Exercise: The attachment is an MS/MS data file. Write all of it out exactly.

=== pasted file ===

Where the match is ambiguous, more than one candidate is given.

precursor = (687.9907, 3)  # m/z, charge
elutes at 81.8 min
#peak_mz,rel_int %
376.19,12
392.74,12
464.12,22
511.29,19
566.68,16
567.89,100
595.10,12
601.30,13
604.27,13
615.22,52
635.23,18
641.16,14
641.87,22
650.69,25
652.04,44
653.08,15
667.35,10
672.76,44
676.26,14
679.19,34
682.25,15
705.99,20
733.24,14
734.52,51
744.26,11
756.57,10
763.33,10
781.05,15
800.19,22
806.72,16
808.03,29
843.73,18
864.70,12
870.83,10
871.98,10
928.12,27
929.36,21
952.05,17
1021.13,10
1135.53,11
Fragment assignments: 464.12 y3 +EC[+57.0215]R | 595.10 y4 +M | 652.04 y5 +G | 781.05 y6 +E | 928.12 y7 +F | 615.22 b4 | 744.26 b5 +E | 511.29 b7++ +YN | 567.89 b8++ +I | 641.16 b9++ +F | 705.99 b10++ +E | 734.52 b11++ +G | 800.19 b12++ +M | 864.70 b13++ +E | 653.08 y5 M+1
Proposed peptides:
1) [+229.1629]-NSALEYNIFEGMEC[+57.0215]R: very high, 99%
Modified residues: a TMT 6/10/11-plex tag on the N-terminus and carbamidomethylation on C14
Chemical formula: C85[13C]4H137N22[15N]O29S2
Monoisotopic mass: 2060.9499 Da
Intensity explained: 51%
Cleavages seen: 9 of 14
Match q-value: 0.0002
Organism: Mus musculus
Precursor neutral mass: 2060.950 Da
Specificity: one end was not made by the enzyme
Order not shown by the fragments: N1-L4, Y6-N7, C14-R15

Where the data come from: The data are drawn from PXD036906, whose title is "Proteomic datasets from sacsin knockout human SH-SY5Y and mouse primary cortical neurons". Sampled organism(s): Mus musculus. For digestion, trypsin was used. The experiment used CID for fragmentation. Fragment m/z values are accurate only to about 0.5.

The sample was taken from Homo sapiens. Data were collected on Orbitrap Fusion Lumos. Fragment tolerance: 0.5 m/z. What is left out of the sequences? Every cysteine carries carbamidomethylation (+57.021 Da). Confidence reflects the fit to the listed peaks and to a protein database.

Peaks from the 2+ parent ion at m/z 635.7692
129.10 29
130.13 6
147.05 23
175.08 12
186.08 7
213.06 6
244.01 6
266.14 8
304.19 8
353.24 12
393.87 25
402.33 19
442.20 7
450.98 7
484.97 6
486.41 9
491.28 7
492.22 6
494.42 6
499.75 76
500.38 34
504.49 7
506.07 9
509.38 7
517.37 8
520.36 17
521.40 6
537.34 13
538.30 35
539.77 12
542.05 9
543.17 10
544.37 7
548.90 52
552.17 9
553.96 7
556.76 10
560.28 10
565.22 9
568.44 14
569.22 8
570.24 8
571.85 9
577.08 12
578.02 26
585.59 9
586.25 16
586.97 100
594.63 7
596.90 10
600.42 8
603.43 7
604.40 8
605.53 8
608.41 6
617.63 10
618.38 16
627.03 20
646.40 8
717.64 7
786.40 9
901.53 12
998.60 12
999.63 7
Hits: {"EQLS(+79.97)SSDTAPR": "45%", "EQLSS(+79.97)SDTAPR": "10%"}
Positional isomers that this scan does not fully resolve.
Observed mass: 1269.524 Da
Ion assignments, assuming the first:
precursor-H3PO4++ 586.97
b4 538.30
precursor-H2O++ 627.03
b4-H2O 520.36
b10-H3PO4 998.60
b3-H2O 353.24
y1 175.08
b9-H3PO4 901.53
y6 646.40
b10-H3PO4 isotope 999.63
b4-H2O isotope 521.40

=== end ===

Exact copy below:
Where the match is ambiguous, more than one candidate is given.

precursor = (687.9907, 3)  # m/z, charge
elutes at 81.8 min
#peak_mz,rel_int %
376.19,12
392.74,12
464.12,22
511.29,19
566.68,16
567.89,100
595.10,12
601.30,13
604.27,13
615.22,52
635.23,18
641.16,14
641.87,22
650.69,25
652.04,44
653.08,15
667.35,10
672.76,44
676.26,14
679.19,34
682.25,15
705.99,20
733.24,14
734.52,51
744.26,11
756.57,10
763.33,10
781.05,15
800.19,22
806.72,16
808.03,29
843.73,18
864.70,12
870.83,10
871.98,10
928.12,27
929.36,21
952.05,17
1021.13,10
1135.53,11
Fragment assignments: 464.12 y3 +EC[+57.0215]R | 595.10 y4 +M | 652.04 y5 +G | 781.05 y6 +E | 928.12 y7 +F | 615.22 b4 | 744.26 b5 +E | 511.29 b7++ +YN | 567.89 b8++ +I | 641.16 b9++ +F | 705.99 b10++ +E | 734.52 b11++ +G | 800.19 b12++ +M | 864.70 b13++ +E | 653.08 y5 M+1
Proposed peptides:
1) [+229.1629]-NSALEYNIFEGMEC[+57.0215]R: very high, 99%
Modified residues: a TMT 6/10/11-plex tag on the N-terminus and carbamidomethylation on C14
Chemical formula: C85[13C]4H137N22[15N]O29S2
Monoisotopic mass: 2060.9499 Da
Intensity explained: 51%
Cleavages seen: 9 of 14
Match q-value: 0.0002
Organism: Mus musculus
Precursor neutral mass: 2060.950 Da
Specificity: one end was not made by the enzyme
Order not shown by the fragments: N1-L4, Y6-N7, C14-R15

Where the data come from: The data are drawn from PXD036906, whose title is "Proteomic datasets from sacsin knockout human SH-SY5Y and mouse primary cortical neurons". Sampled organism(s): Mus musculus. For digestion, trypsin was used. The experiment used CID for fragmentation. Fragment m/z values are accurate only to about 0.5.

The sample was taken from Homo sapiens. Data were collected on Orbitrap Fusion Lumos. Fragment tolerance: 0.5 m/z. What is left out of the sequences? Every cysteine carries carbamidomethylation (+57.021 Da). Confidence reflects the fit to the listed peaks and to a protein database.

Peaks from the 2+ parent ion at m/z 635.7692
129.10 29
130.13 6
147.05 23
175.08 12
186.08 7
213.06 6
244.01 6
266.14 8
304.19 8
353.24 12
393.87 25
402.33 19
442.20 7
450.98 7
484.97 6
486.41 9
491.28 7
492.22 6
494.42 6
499.75 76
500.38 34
504.49 7
506.07 9
509.38 7
517.37 8
520.36 17
521.40 6
537.34 13
538.30 35
539.77 12
542.05 9
543.17 10
544.37 7
548.90 52
552.17 9
553.96 7
556.76 10
560.28 10
565.22 9
568.44 14
569.22 8
570.24 8
571.85 9
577.08 12
578.02 26
585.59 9
586.25 16
586.97 100
594.63 7
596.90 10
600.42 8
603.43 7
604.40 8
605.53 8
608.41 6
617.63 10
618.38 16
627.03 20
646.40 8
717.64 7
786.40 9
901.53 12
998.60 12
999.63 7
Hits: {"EQLS(+79.97)SSDTAPR": "45%", "EQLSS(+79.97)SDTAPR": "10%"}
Positional isomers that this scan does not fully resolve.
Observed mass: 1269.524 Da
Ion assignments, assuming the first:
precursor-H3PO4++ 586.97
b4 538.30
precursor-H2O++ 627.03
b4-H2O 520.36
b10-H3PO4 998.60
b3-H2O 353.24
y1 175.08
b9-H3PO4 901.53
y6 646.40
b10-H3PO4 isotope 999.63
b4-H2O isotope 521.40